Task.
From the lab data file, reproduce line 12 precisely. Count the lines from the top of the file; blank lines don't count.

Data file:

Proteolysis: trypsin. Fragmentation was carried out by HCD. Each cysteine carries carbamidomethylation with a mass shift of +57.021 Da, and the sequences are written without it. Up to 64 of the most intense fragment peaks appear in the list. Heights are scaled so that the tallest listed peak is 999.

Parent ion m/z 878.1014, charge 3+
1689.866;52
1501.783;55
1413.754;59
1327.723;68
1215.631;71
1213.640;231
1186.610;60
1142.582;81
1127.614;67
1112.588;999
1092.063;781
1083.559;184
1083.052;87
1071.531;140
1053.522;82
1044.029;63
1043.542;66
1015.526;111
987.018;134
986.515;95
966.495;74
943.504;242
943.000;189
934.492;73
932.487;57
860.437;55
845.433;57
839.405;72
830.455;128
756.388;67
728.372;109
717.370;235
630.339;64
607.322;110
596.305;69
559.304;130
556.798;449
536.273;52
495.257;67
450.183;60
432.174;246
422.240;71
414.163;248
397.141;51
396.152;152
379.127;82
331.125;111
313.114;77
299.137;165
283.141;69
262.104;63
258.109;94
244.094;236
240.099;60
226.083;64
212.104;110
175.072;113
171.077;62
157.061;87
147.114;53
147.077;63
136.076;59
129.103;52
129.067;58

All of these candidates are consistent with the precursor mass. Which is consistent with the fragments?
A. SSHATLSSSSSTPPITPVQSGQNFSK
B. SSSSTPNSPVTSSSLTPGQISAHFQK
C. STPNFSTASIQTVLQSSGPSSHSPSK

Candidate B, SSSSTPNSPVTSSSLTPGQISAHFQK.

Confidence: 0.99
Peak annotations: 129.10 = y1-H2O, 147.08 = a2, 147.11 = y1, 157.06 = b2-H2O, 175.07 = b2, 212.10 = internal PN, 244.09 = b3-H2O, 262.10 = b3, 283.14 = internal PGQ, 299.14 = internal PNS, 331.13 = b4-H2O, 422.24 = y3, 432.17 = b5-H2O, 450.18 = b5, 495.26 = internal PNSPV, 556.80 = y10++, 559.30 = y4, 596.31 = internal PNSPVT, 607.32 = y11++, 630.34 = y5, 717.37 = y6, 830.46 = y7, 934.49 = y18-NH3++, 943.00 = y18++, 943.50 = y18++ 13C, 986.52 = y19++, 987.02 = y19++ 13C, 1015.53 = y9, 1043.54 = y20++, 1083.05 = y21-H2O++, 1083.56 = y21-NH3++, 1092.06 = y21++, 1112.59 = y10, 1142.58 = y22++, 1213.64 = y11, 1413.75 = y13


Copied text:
1112.588;999